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Home Columns Frank B. Quesada (Col. Ret. US) The American Flag Must Be Displayed with Full Honor on Veterans’ Day and Other Flag Days
The American Flag Must Be Displayed with Full Honor on Veterans’ Day and Other Flag Days PDF Print E-mail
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Columns - Frank B. Quesada (Col. Ret. US)
Sunday, 11 November 2007 04:37

The American banner is not only to be displayed on June 14, which is Flag Day in the United States of America, but also on 18 other dates (the so-called "Flag Holidays"). The display with full honor of the American colors during the Flag Holidays this year is doubly significant because the United States is at war. It is a very precious possession of every American, especially the war veterans who have shed blood or died fighting for our national flag.

During these 19 holidays, the flag is displayed the whole day:

New Years Day – January 1

Inauguration Day – January 20

Lincoln’s Birthday – February 12

Washington’s Birthday – Third Monday of February

Easter Sunday – Variable Date

Mother’s Day – Second Sunday In May

Armed Forces Day – Third Saturday of May

Memorial Day – Last Monday of May

Flag Day – June 14

Father’s Day – Third Sunday of June

Independence Day – July 4

Labor Day – First Monday of September

Patriot’s Day – September 11

Constitution Day – September 17

Columbus Day – Second Monday of October

Navy Day - October 27

Veterans’ Day – November 11

Thanksgiving Day – Fourth Thursday of November, and

Christmas Day – December 25.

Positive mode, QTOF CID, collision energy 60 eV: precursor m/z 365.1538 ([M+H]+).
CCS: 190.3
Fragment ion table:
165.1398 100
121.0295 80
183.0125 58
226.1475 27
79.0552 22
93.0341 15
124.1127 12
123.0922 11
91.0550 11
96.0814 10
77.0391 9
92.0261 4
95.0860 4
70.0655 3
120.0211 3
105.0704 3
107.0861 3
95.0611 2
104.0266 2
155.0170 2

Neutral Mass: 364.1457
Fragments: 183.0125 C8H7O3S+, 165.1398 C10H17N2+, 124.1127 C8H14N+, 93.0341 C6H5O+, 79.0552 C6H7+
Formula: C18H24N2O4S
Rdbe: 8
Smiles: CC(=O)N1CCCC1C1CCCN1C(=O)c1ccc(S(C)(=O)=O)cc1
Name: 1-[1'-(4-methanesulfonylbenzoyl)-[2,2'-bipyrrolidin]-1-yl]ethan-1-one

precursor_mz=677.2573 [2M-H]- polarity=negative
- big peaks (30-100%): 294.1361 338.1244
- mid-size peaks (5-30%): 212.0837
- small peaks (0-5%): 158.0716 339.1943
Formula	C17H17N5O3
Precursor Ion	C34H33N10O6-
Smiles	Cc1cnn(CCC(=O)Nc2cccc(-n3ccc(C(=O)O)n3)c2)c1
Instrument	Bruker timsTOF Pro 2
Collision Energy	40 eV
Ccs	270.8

Along with the display of the "Star and Stripes" is a solemn oath of allegiance to the Republic for which it stands.

Reverence to the Flag

To honor the flag, with the pledge, everyone must face the flag in attention, remain silent, with the military salute by veterans and servicemen, and the right hand over their hearts by civilians and/or veterans.

Editor’s Note: This article was featured earlier in several other publications on the request of the Veterans Federation of the Philippines (VFP) and the (Ad Hoc) National Advisory Council of the Fil-Am WW-II Veterans Leaders. The author, Col. (Ret. US) Frank B. Quesada, is a former United States Senate Committee Secretary for Veterans and Military Pensions and an Associate, Philippine Military Academy, 1944 Class. This article, as edited, will begin a series of articles by Colonel Quesada in this online publication and which will be maintained for as long as this web site is operational.

The Pledge

I pledge allegiance to the flag of the United States of America and to the Republic for which it stands, one nation under God, indivisible with liberty and justice for all.

The "Star and Stripes" represents all of us in this alive country, which is emblematic for our respect and national pride for this nation.

The Filipino-American War Veterans

We, the Filipino-American citizens and immigrants, who reached this country not in slave ships, or not in chains, but lawfully accorded the right to be citizens by virtue of their active military wartime services in American’s war in World War II in the Philippines and the Pacific War of the United States. They lawfully earned it to be Americans.

As Americans, we are entitled to all Rights and Privileges as anyone. As a matter of fact, Filipino Americans are legitimate members of the US Armed Forces as US servicemen, as ruled by the US Supreme Court. Therefore, the US flag is the symbol for which Fil-Am veterans offered their lives in the altar of freedom like their comrades in the U.S Armed Forces that defend the US flag and American interests abroad.

The Flag is Our National Identity

The "Star and Stripes" is our national emblem as a symbol of this country, as God’s crucible (of his own faith), regardless of anyone’s origin, race, persuasion or religious beliefs.